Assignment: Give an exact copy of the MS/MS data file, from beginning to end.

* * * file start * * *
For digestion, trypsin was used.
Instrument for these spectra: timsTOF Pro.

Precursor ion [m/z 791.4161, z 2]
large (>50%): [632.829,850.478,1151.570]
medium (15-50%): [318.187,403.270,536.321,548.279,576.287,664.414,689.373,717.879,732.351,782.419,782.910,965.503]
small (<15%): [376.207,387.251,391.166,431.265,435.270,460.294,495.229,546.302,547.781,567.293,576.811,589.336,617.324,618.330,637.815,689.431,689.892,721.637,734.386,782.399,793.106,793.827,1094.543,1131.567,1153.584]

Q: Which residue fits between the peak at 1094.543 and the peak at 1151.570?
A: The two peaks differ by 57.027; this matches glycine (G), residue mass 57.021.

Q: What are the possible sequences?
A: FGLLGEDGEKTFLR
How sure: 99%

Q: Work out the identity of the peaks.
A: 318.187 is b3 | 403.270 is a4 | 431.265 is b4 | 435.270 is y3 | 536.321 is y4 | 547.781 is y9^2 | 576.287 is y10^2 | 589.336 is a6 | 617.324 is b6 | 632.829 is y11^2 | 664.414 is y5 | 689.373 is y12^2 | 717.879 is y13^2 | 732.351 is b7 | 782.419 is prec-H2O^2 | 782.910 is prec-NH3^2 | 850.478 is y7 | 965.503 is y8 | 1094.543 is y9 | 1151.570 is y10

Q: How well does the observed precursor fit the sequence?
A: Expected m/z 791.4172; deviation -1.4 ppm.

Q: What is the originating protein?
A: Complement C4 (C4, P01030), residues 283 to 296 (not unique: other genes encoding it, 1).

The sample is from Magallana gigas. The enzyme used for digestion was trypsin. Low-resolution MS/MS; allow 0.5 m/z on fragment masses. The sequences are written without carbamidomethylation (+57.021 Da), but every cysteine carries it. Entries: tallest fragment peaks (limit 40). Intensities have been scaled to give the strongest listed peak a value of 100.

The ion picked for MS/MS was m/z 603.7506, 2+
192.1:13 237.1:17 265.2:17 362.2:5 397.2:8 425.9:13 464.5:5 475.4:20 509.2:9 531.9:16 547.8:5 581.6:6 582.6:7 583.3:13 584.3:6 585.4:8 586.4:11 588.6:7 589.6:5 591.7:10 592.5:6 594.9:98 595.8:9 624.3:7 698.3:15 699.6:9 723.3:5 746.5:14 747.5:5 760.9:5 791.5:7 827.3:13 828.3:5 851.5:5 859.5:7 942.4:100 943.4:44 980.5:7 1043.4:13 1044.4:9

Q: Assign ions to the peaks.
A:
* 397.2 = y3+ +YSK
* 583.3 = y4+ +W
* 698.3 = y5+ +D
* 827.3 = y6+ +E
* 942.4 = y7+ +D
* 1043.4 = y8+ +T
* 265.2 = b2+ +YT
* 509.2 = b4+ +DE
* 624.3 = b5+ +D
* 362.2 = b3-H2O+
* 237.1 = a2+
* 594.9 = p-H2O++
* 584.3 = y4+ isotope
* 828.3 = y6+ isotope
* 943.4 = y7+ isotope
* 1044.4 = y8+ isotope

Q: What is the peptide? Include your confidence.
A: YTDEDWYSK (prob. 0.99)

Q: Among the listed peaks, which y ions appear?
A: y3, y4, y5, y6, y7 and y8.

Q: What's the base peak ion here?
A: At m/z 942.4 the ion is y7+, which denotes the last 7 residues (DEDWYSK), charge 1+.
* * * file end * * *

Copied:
For digestion, trypsin was used.
Instrument for these spectra: timsTOF Pro.

Precursor ion [m/z 791.4161, z 2]
large (>50%): [632.829,850.478,1151.570]
medium (15-50%): [318.187,403.270,536.321,548.279,576.287,664.414,689.373,717.879,732.351,782.419,782.910,965.503]
small (<15%): [376.207,387.251,391.166,431.265,435.270,460.294,495.229,546.302,547.781,567.293,576.811,589.336,617.324,618.330,637.815,689.431,689.892,721.637,734.386,782.399,793.106,793.827,1094.543,1131.567,1153.584]

Q: Which residue fits between the peak at 1094.543 and the peak at 1151.570?
A: The two peaks differ by 57.027; this matches glycine (G), residue mass 57.021.

Q: What are the possible sequences?
A: FGLLGEDGEKTFLR
How sure: 99%

Q: Work out the identity of the peaks.
A: 318.187 is b3 | 403.270 is a4 | 431.265 is b4 | 435.270 is y3 | 536.321 is y4 | 547.781 is y9^2 | 576.287 is y10^2 | 589.336 is a6 | 617.324 is b6 | 632.829 is y11^2 | 664.414 is y5 | 689.373 is y12^2 | 717.879 is y13^2 | 732.351 is b7 | 782.419 is prec-H2O^2 | 782.910 is prec-NH3^2 | 850.478 is y7 | 965.503 is y8 | 1094.543 is y9 | 1151.570 is y10

Q: How well does the observed precursor fit the sequence?
A: Expected m/z 791.4172; deviation -1.4 ppm.

Q: What is the originating protein?
A: Complement C4 (C4, P01030), residues 283 to 296 (not unique: other genes encoding it, 1).

The sample is from Magallana gigas. The enzyme used for digestion was trypsin. Low-resolution MS/MS; allow 0.5 m/z on fragment masses. The sequences are written without carbamidomethylation (+57.021 Da), but every cysteine carries it. Entries: tallest fragment peaks (limit 40). Intensities have been scaled to give the strongest listed peak a value of 100.

The ion picked for MS/MS was m/z 603.7506, 2+
192.1:13 237.1:17 265.2:17 362.2:5 397.2:8 425.9:13 464.5:5 475.4:20 509.2:9 531.9:16 547.8:5 581.6:6 582.6:7 583.3:13 584.3:6 585.4:8 586.4:11 588.6:7 589.6:5 591.7:10 592.5:6 594.9:98 595.8:9 624.3:7 698.3:15 699.6:9 723.3:5 746.5:14 747.5:5 760.9:5 791.5:7 827.3:13 828.3:5 851.5:5 859.5:7 942.4:100 943.4:44 980.5:7 1043.4:13 1044.4:9

Q: Assign ions to the peaks.
A:
* 397.2 = y3+ +YSK
* 583.3 = y4+ +W
* 698.3 = y5+ +D
* 827.3 = y6+ +E
* 942.4 = y7+ +D
* 1043.4 = y8+ +T
* 265.2 = b2+ +YT
* 509.2 = b4+ +DE
* 624.3 = b5+ +D
* 362.2 = b3-H2O+
* 237.1 = a2+
* 594.9 = p-H2O++
* 584.3 = y4+ isotope
* 828.3 = y6+ isotope
* 943.4 = y7+ isotope
* 1044.4 = y8+ isotope

Q: What is the peptide? Include your confidence.
A: YTDEDWYSK (prob. 0.99)

Q: Among the listed peaks, which y ions appear?
A: y3, y4, y5, y6, y7 and y8.

Q: What's the base peak ion here?
A: At m/z 942.4 the ion is y7+, which denotes the last 7 residues (DEDWYSK), charge 1+.